Neurominorities have been empowered through the neurodiversity movement. We have gained self-confidence and ownership of our identities through accepting that our brains are different and that that difference is okay. So, when someone who has not experienced any great hardships due to their more balanced cognitive abilities tries to claim that they are a little bit Autistic it is not surprising that we feel they are incorrectly trying to claim a piece of our hard won identity.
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Signs Of Autism In Children
The signs of autism can change as children grow babies and toddlers show different signs of autism than children aged 4 and older.
Babies and toddlers
Signs of autism in babies and toddlers can include a number of things that affect different parts of their life and behaviour.
Autistic babies and toddlers might:
- start talking later than most children
- seem less aware of others around them for example, they might not respond to their name being called
- make repetitive movements when excited or upset – for example flapping their hands, rocking back and forth, or making the same noise repeatedly
Autistic babies and toddlers might not:
- smile back when you smile at them
- point to show when they want something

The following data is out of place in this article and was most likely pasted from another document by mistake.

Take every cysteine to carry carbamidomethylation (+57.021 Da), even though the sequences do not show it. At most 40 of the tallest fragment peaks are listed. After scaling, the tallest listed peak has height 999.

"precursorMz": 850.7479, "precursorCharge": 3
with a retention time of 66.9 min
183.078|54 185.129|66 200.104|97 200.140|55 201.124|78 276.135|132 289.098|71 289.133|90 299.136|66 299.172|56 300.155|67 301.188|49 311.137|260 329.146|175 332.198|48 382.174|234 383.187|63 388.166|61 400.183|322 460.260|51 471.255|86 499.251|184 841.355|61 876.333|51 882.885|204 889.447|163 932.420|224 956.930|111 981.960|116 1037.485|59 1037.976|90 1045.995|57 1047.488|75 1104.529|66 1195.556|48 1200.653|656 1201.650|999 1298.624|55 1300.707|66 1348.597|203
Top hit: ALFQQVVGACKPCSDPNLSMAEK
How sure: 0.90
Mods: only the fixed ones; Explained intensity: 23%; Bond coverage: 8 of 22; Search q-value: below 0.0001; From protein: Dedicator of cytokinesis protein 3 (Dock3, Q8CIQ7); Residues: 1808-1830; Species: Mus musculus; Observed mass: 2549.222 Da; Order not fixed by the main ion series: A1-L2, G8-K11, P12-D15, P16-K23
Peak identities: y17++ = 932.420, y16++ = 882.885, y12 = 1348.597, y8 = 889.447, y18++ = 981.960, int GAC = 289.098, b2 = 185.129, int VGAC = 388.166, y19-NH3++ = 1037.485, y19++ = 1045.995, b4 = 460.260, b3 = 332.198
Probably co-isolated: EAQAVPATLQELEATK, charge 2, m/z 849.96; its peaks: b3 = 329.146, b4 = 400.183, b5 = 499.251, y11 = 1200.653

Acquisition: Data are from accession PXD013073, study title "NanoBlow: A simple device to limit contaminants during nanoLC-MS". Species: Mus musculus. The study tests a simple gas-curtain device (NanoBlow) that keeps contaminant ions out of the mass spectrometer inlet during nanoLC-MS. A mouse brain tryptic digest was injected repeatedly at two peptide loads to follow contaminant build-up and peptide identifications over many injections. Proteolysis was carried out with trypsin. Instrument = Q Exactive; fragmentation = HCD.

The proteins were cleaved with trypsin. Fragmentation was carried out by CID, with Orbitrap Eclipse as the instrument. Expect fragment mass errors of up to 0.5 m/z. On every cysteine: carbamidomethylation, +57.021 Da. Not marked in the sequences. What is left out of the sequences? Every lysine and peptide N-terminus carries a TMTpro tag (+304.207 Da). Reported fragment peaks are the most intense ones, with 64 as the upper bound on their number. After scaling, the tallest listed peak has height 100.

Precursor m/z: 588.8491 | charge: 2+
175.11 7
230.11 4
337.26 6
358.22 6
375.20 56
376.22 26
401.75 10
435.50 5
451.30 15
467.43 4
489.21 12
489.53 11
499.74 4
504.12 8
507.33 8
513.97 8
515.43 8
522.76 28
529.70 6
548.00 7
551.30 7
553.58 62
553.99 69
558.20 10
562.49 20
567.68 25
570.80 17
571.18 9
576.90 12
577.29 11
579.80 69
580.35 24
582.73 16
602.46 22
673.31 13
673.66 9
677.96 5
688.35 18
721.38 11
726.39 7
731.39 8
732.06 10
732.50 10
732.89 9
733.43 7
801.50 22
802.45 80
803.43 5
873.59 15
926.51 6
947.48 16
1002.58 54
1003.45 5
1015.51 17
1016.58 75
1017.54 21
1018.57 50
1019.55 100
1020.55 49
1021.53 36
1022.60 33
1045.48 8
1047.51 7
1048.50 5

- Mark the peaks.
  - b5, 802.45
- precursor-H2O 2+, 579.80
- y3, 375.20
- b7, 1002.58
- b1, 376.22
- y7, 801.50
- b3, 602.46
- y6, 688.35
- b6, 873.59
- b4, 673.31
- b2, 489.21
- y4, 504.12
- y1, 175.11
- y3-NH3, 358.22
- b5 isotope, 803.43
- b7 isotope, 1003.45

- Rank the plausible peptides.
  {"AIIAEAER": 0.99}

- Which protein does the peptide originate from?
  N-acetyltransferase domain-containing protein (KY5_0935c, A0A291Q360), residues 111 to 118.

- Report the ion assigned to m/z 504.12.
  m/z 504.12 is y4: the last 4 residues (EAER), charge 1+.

- point to show you something they find interesting
Autistic babies and toddlers might:
- spend a long time setting up toys in a certain way, and set them up the same way every time
- enjoy lining toys up in order, or watching parts of them move
Autistic babies and toddlers might not:
- seem interested in playing with other children their age
- seem to use their toys to make up stories or pretend they might also start pretend play at a later age than most children
Autistic babies and toddlers might:
- react strongly to sounds, smells, touch, tastes, or things they can see for example, if they like the way a stuffed toy feels, they want to spend a lot of time stroking the toy
- become upset if given something to eat or drink thats new to them
- eat a limited range of foods
We Need To Stop Saying Were All A Little Autistic
A few years ago, I was the only diagnosed autistic staff member in a special school. The rest of the staff werent autistic, but many jokingly claimed to be.
Oh, that must be my autism, some would say as they parked their car in the same space each morning.
Yep, thats my autism right there, others would say as they tidied up the staff room in a very specific manner.